John Richens et al., writing in The Lancet, then suggest three ways that a substantial increase in condom use could nevertheless fail to reduce disease transmission: “First, condom promotion appeals more strongly to risk-averse individuals who contribute little to epidemic transmission. Second, increased condom use will increase the number of transmissions that result from condom failure. Third, there is a risk-compensation mechanism: Increased condom use could reflect decisions of individuals to switch from inherently safer strategies of partner selection or fewer partners to the riskier strategy of developing or maintaining higher rates of partner change plus reliance on condoms.”
Conclusion: “A vigorous condom-promotion policy could increase rather than decrease unprotected sexual exposure, if it has the unintended effect of encouraging greater sexual activity.”
Michael Cassell and colleagues, writing in the British Medical Journal in 2006, also have focused on how risk-compensation behaviors blunt the effectiveness of new technological measures to combat the AIDS epidemic. They note the findings of many HIV researchers: that “the perception that using condoms can reduce the risk of HIV infection may have contributed to increases in inconsistent use, which has minimal protective effect, as well as to a possible neglect of the risks of having multiple sexual partners. Thus, the protective effect of promoting condoms may be attenuated at the population level and could even be offset by aggregate increases in risky sexual behavior” (emphasis added).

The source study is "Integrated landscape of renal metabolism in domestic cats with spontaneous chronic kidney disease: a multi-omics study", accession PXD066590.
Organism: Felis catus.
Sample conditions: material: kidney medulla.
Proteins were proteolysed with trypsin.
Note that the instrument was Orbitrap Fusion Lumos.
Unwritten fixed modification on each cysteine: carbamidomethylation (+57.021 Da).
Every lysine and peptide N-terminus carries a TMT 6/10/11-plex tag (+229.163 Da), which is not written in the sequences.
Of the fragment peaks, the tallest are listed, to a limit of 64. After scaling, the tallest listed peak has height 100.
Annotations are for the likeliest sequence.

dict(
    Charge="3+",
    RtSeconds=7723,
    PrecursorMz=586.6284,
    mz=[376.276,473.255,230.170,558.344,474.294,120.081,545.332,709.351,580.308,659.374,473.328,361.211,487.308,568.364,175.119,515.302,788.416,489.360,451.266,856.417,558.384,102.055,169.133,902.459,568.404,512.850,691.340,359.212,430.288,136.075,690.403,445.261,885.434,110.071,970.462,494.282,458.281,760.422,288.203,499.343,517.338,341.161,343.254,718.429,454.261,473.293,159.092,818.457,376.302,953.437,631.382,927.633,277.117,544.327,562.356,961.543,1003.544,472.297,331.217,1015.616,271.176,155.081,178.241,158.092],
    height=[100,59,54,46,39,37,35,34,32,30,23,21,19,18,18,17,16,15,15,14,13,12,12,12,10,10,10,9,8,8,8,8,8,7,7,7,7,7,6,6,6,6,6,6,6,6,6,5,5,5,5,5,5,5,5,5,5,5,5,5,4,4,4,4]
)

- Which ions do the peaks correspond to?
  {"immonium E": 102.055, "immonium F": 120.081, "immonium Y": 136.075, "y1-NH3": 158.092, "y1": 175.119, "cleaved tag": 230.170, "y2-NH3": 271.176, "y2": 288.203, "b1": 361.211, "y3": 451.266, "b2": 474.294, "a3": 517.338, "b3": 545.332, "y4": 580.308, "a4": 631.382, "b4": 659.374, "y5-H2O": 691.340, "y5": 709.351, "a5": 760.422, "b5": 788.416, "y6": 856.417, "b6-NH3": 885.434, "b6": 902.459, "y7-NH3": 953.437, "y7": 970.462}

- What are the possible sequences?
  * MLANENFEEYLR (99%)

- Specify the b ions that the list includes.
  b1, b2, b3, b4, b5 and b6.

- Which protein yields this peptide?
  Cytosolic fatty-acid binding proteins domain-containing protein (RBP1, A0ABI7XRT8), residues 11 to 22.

Cassell cites numerous studies showing that the availability of antiretroviral drugs and expanded access to treatment have resulted in significant increases in risky behavior among homosexual men and injecting drug users in Europe, the United States and Australia. Therefore, the authors stress that “behavior change” (abstinence, monogamy or fewer partners), which has proven “a feasible and effective approach to preventing new HIV infections,” must be promoted as an integral part of any HIV/AIDS prevention program. In an interview with Christianity Today, Edward Green, director of the AIDS Prevention Research Project at the Harvard Center for Population and Development Studies, vigorously defended Pope Benedict’s contention that condoms may increase HIV transmission in Africa: “The best evidence we have supports his comments.” He adds, “There’s no evidence at all that condoms have worked as a public health intervention intended to reduce HIV infections at the ‘level of population.” Major articles published in Science, The Lancet, British Medical Journal, and even Studies in Family Planning have reported this finding since 2004. Green reports that in eight or nine African countries, HIV has declined and, in every case, “there’s been a decrease in the proportion of men and women reporting multiple sexual partners. Ironically, in the first country where we saw this, Uganda, HIV prevalence decline stopped in 2004, and infection rates appear to be rising again – in part because emphasis on interventions that promote monogamy and fidelity has weakened significantly, and earlier behavior changes have eroded. [and] foreign donors have persuaded Uganda to put even more emphasis on condoms.” In his 2003 book, Rethinking AIDS Prevention: Learning From Successes in Developing Countries, Green cites numerous studies finding “higher rates of STD or HIV infections among inconstant condom users than among condom nonusers. And, of course, condom use is inconsistent far more often than it is consistent, virtually everywhere.” He explains that condoms “might give some men a somewhat greater sense of security than warranted by actual condom effectiveness. This might lead to more risky sexual behavior than men might practice if condoms were not available.” He adds that in the real world “Third World situations, where use may not be correct, or condoms may be of poor or deteriorated quality, made of non-latex, or the wrong size [leading to slippage or tearing], protection may be actually less than 80%, even when use is consistent, which is rare.” Cumulative risk exposure with condoms is overlooked. Cumulative risk is a simple concept: One’s risk of infection increases with increasing numbers of condom-protected exposures. J. Thomas Fitch et al. (2002) note that “an intervention that is 99.8% effective for a single episode of intercourse can yield an 18% cumulative failure rate with 100 exposures.” As applied to condoms, Green gives a straightforward illustration of cumulative risk: With “repeated exposures to an infected partner, such as a man visiting a sex worker [sic] in Nairobi or Johannesburg once a month, the man will likely be infected within five months, even with consistent condom use.” Due to cumulative risk, R. Gordon noted in 1989 that condoms provide inadequate risk reduction for individuals, as it is statistically quite likely that a condom user who engages in casual sex or sex with people likely to be infected with HIV/AIDS will eventually become HIV infected, as well. What works? James Shelton, a USAID senior medical scientist, co-authored a 2004 study in the British Medical Journal explaining the “crucial role” of partner reduction in reducing HIV/AIDS transmission. Partner reduction was critical in Uganda and elsewhere. While he does not dismiss the role of condoms in specific circumstances, he cautions: “Even though prospective studies have shown that condoms reduce risk by about 80%-90% when always used, in real life they are often used incorrectly and inconsistently. They should therefore not be advertised in a manner that leads to overconfidence or risky behavior.” Also in 2004, Tim Allen of the London School of Economics and Suzette Heald of Brunel University collaborated on an article explaining how the early aggressive promotion of condoms doomed efforts to curb HIV/AIDS in Botswana, while the resistance to condom promotion in Uganda fostered behavior changes that dramatically reversed the epidemic in Uganda. Although the reproductive “rights” and pharmaceutical industries continue to propagate the conventional wisdom that widespread consistent condom use is the key to halting the transmission of HIV/AIDS, approximately 150 experts signed a statement – again in The Lancet – in 2004 calling for a “common ground,” evidence-based approach to preventing the sexual transmission of HIV/AIDS with primary emphasis on behavior-modification in generalized epidemics. The lead authors, Daniel Halperin et al., prioritize interventions according to their effectiveness in dealing with the target audience and the type of epidemic (generalized, as in sub-Saharan Africa, or one mainly among “commercial sex workers [sic]” and their clients in Thailand and Cambodia): “When targeting young people the first priority should be to encourage abstinence or delay of sexual onset. After sexual debut, returning to abstinence or being mutually faithful with an uninfected partner are the most effective ways of avoiding infection.” They continue: “When targeting sexually active adults, the first priority should be to promote mutual fidelity with an uninfected partner as the best way to assure avoidance of HIV infection. The experience of countries where HIV has declined suggests that partner reduction is of central epidemiological importance in achieving large-scale HIV incidence reduction.” Once again, science has proven the wisdom of Church teaching on abstinence before, and faithfulness within, marriage. Once again, Benedict was right! Susan Wills is assistant director for education and outreach in the U.S. bishops’ Secretariat of Pro-Life Activities.